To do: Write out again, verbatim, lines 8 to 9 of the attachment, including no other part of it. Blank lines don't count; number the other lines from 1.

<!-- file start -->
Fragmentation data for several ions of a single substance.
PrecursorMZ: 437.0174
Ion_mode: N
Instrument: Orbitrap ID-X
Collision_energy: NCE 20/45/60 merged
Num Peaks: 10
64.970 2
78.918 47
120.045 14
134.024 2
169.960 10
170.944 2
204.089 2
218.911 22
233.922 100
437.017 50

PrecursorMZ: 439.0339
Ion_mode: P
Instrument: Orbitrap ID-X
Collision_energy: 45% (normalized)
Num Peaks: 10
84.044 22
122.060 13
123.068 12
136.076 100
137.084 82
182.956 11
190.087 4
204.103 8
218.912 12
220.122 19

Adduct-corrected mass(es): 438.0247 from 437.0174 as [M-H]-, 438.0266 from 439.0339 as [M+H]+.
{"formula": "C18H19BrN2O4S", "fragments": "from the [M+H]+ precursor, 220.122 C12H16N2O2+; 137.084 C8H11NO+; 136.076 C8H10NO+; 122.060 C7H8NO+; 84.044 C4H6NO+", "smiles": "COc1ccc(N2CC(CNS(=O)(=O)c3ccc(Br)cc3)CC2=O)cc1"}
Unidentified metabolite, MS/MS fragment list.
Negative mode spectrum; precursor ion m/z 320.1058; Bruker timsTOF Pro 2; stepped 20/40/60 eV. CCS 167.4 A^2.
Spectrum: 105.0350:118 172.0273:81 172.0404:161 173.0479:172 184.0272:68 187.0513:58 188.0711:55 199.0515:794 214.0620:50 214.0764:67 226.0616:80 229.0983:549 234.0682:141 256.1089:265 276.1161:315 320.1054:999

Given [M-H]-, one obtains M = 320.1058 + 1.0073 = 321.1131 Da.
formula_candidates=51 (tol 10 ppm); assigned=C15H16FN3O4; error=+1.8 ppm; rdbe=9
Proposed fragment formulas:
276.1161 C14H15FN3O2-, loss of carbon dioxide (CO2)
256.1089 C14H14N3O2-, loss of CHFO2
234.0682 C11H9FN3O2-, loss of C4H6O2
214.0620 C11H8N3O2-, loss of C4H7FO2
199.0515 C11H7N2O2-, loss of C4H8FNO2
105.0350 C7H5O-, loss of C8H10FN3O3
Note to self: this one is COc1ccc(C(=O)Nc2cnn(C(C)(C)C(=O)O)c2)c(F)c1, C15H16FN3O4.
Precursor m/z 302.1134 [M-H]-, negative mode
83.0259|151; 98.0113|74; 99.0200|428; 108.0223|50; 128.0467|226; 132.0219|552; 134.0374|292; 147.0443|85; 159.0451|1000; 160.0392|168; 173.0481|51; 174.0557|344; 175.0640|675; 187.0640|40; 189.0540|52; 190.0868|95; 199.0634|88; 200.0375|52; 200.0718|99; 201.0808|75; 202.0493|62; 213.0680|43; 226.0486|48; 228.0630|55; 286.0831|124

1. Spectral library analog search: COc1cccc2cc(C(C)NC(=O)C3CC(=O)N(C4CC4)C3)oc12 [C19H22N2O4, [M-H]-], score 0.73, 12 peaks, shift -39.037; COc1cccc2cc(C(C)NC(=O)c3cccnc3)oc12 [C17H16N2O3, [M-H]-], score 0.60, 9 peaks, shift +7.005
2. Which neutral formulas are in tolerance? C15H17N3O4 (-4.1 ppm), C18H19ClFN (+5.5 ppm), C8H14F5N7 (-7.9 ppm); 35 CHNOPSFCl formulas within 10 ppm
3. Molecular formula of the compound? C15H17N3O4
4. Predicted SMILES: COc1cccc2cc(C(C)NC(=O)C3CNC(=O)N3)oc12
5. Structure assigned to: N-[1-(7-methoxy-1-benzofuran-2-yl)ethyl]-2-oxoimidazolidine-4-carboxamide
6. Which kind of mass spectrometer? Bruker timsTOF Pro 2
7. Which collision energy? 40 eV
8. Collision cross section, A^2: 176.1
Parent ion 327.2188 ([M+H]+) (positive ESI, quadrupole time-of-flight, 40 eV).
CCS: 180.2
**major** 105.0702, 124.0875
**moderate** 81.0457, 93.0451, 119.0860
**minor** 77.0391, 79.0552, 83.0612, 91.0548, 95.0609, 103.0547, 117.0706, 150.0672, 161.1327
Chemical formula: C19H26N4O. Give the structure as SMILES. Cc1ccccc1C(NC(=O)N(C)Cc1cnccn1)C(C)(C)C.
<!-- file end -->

78.918 47
120.045 14